In 2013 Michael Cuddyer was amazing. He led the NL in batting average at .331, had a better OBP than Buster Posey (.389 to .371) an a better SLG than Andrew McCutchen (.530 to .508). The result was a .919 OPS that was fifth in the NL, and one hell of a fantasy baseball season (.331-20-84-74-10). What are the odds that Cuddyer repeats that effort in 2014 as a 35 year old?
I'll start out with the answer instead of waiting until the end – pretty small. Here's why.
Let's start with the batting average. A career .277 hitter, Michael had never hit .330 in a season. He'd never hit .320, .310, .300, .290. That's right. In a 12 year career from 2001-12 Cuddyer had never hit .285 in a season (he hit .284 in 2011 and 2006). Guys in their 13th season season rarely set a career best in batting average. They never add more than .045 points to their career mark. Never. This position is further supported if we look at Cuddyer's 2013 effort. How did he hit .331, did he have a huge line drive rate? Sure didn't as his 20.2 percent line drive marks was just a tick above the league average and two tenths below his 20.4 mark in 2012. Must be BABIP then? You got it. Michael owns a .312 career mark and had been between .287 and .315 from 2007-12. That's a ton of consistency. In 2013 that mark was inflated at .382. It was the first time he's had a mark of .330 since his 18 at-bat rookie season in 2001. Add in the fact that he's a career .272 hitter against right-handed batters, and that mark soared to .350 in 2013, the bottom line should be obvious. There's just no chance at a repeat in the average category.
What about the steals column? Ten steals isn't a big number, but it's certainly a nice little bonus from a guy like Cuddyer. While he's averaged 10 thefts the past three seasons, he had never stolen more than seven bases from 2001-2010. He's way more likely to see a decrease in his steals mark than another double-digit season in 2014.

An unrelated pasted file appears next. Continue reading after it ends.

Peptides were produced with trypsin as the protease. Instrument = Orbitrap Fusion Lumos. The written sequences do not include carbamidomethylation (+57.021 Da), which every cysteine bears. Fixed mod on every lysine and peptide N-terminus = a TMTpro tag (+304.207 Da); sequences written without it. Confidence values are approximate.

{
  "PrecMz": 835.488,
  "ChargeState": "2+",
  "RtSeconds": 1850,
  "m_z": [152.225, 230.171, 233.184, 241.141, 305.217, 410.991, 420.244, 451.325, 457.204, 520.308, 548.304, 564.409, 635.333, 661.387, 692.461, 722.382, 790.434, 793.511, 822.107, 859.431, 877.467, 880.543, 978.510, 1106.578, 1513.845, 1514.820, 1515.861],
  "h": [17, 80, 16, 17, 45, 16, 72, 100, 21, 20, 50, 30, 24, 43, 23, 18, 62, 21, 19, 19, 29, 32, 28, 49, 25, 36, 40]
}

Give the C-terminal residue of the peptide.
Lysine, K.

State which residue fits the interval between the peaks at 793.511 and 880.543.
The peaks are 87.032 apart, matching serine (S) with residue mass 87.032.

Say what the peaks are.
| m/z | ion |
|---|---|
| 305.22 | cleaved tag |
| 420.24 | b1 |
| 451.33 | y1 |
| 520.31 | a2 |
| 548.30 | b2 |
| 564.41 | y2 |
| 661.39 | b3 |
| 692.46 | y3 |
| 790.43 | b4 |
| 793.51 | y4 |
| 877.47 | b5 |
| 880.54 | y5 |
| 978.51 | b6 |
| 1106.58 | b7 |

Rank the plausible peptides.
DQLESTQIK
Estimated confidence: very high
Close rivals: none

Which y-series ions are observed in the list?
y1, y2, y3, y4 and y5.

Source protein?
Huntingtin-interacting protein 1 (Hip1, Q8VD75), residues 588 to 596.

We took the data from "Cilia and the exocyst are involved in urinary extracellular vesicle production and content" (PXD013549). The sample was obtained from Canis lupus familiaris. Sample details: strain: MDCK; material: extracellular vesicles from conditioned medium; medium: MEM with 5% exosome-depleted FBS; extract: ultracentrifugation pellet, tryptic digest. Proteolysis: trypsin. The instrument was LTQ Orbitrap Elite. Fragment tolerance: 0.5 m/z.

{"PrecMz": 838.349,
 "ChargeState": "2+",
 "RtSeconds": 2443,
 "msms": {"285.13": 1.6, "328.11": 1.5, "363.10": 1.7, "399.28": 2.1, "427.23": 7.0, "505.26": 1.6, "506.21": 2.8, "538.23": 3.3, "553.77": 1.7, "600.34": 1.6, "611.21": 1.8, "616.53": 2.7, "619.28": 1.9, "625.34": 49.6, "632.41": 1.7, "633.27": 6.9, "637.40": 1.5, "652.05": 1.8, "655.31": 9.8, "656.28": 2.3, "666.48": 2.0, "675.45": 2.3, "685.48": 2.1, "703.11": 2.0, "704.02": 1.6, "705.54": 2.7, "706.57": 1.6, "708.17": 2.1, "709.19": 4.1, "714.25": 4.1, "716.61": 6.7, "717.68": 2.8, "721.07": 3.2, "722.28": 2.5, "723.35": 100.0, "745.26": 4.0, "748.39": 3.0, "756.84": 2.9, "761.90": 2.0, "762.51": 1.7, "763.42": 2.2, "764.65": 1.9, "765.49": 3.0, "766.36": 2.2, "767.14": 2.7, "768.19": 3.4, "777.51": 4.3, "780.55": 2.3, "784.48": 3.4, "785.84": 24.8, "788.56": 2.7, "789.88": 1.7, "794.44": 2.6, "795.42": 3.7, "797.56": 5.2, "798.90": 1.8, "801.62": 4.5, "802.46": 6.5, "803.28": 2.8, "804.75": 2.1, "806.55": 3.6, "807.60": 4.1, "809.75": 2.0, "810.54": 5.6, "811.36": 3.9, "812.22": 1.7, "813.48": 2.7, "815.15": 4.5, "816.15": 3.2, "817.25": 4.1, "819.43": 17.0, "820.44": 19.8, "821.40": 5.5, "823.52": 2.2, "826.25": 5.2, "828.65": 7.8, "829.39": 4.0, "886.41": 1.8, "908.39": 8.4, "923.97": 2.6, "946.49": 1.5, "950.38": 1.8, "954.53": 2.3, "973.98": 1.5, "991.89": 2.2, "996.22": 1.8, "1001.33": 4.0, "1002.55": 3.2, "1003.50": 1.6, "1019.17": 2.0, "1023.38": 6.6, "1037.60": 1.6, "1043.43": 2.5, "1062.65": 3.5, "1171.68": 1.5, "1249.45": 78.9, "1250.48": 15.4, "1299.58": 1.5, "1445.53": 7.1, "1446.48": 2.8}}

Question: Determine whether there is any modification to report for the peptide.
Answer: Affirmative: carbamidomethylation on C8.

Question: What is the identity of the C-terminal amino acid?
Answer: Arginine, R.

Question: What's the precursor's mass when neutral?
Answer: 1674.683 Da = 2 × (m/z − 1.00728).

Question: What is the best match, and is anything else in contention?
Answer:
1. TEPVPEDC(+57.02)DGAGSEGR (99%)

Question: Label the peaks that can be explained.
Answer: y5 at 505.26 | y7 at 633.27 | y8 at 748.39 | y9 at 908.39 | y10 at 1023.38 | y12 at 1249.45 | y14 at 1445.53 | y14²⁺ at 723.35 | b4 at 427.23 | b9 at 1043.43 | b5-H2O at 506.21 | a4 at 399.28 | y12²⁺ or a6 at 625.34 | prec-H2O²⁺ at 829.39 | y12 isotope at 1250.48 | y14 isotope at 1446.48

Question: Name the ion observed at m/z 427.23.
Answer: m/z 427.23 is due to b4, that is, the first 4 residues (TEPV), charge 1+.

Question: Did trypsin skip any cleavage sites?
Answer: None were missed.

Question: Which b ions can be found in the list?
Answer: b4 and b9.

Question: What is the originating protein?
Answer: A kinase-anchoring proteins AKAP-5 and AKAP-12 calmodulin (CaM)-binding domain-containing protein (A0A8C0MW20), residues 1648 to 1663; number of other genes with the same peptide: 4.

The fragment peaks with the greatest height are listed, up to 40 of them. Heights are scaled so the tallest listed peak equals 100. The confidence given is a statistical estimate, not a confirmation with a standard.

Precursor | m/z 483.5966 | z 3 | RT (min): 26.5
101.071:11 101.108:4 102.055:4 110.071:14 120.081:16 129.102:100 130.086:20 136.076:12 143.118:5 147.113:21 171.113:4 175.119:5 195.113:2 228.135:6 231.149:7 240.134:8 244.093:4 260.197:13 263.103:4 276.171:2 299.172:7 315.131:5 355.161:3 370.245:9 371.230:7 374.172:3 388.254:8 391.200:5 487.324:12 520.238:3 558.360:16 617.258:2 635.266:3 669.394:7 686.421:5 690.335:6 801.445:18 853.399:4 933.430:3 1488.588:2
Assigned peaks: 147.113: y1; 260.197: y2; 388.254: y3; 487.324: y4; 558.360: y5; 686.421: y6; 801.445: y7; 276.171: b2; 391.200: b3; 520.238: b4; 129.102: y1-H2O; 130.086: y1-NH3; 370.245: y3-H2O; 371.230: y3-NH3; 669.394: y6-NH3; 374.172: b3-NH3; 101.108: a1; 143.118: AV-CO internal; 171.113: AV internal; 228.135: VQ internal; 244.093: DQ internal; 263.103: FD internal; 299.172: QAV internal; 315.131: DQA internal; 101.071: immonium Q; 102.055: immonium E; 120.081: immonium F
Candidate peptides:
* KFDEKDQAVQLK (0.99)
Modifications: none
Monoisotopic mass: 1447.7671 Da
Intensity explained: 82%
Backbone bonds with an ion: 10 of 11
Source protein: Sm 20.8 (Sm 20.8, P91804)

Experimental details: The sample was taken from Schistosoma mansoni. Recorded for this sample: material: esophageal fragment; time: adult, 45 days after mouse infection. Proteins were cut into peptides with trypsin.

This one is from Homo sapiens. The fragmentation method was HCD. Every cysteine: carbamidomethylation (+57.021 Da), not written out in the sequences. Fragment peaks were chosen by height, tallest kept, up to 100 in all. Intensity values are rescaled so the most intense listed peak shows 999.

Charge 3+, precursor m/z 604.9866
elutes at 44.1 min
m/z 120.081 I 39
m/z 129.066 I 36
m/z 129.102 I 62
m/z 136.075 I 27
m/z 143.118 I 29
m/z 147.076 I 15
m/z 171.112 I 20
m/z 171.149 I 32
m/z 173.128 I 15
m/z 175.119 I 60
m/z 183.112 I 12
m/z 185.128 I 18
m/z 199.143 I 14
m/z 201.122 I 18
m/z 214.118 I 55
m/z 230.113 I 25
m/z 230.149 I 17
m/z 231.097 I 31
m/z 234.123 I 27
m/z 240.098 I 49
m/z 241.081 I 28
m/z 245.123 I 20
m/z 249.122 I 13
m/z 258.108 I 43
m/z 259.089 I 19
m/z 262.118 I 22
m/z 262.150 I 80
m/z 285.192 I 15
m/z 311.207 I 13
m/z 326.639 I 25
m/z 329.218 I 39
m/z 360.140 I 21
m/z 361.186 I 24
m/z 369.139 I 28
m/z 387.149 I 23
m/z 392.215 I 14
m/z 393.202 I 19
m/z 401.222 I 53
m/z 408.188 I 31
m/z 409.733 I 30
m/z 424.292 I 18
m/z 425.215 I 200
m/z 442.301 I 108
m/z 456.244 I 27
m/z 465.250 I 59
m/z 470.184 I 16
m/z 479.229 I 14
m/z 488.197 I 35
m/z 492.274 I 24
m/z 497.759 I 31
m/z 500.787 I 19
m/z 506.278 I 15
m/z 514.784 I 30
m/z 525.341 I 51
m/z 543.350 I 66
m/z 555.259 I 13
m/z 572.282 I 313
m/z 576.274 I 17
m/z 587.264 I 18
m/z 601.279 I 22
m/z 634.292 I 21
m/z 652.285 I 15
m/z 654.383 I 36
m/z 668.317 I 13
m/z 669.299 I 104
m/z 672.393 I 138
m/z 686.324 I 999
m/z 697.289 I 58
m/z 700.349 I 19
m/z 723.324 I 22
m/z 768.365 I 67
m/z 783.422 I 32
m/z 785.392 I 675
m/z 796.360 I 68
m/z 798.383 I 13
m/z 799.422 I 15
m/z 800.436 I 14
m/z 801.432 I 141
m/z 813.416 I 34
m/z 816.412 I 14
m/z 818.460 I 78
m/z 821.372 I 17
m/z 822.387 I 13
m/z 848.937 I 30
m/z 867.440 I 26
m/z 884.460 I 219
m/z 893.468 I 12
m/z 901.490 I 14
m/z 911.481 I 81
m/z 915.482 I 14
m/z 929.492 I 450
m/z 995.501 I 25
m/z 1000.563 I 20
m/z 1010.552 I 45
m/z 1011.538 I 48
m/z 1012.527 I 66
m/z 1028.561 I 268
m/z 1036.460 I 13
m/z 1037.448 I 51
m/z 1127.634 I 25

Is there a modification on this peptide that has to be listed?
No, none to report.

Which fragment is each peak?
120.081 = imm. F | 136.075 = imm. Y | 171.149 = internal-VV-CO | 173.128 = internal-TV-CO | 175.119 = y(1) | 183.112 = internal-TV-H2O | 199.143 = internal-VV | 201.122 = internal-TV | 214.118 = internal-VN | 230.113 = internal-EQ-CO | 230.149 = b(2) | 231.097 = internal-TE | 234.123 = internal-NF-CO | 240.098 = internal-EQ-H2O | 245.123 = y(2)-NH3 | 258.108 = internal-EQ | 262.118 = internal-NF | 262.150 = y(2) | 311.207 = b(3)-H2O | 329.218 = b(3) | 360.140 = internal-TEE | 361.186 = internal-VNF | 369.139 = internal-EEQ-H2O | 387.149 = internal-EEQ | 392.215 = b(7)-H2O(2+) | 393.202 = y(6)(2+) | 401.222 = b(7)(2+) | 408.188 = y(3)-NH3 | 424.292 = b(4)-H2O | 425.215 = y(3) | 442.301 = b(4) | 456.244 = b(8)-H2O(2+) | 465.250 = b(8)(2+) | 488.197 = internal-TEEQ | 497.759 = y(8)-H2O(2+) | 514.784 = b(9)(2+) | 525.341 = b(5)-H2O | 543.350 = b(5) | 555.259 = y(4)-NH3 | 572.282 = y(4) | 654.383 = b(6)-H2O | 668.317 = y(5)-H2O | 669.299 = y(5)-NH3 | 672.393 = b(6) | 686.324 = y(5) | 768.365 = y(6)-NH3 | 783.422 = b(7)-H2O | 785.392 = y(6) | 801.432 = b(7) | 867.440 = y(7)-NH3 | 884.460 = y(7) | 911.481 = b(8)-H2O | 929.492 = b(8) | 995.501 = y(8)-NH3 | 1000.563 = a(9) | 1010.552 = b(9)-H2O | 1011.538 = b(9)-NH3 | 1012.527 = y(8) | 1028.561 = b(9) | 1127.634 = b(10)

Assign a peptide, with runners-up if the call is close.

What about the homers? The last time that Cuddyer hit 25 homers was the only time he hit 25 homers – he blasted 32 big flies in 2009. Over the last four seasons his best total is 20, the mark he posted in 2011 and 2013. Over the last four years he's averaged 17.5 homers. Will he greatly exceed that mark in 2014? Unlikely. Why? Take a look at his ground ball rate the past four seasons. After a mark from 44-46 percent from 2006-09, Cuddyer has posted a mark of at least 48.5 percent the past four seasons including a 49.6 percent mark in 2013. You just can't be a home run guy if you don't lift the ball, and never was that more evident than 2013 when he had a 30.1 percent fly ball rate, about four percent below his career mark. Even if he maintains his 17.5 percent HR/F ratio the past two seasons, well above his 13.1 percent career mark, he's just not hitting the ball into the air enough to see a power surge.
What about his RBI and runs scored marks? Cuddyer has one season of 95 runs scored. He has one season of 95 RBIs. That one season was back in 2006 by the way. The last three seasons he's averaged 66 runs scored and 71 RBIs. That's not at all impressive. One of the main reasons both those marks are so low is that Cuddyer hasn't appeared in 140 games in any of the past three seasons as he's averaged 123 games played. That's not a heartening trend for a 35 year old.
With Todd Helton's retirement, Cuddyer is set to play first base in 2014 after just 15 appearances there in 2013. Add in his outfield eligibility, he was out there 118 times, and you have a potential dual threat in Cuddyer, and that always boosts a players value. However, he's way more likely to go .285-20-70-70-5 in 2014 than .331-20-84-74-10 for all the reasons noted above. Be careful not to overestimate that batting average given that it's highly unlikely he bats even .300 in 2014. By Ray Flowers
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The co-host of The Drive on SiriusXM Fantasy Sports Radio (Sirius 210, XM 87: Mon-Thurs 7 PM, Fri. 9 PM EDT), Ray also hosts a show Sunday night (7-10 PM EDT). Ray has spent years squirreled away studying the inner workings of the fantasy game to the detriment of his personal life. Specializing in baseball, football and hockey, some consider him an expert in all three.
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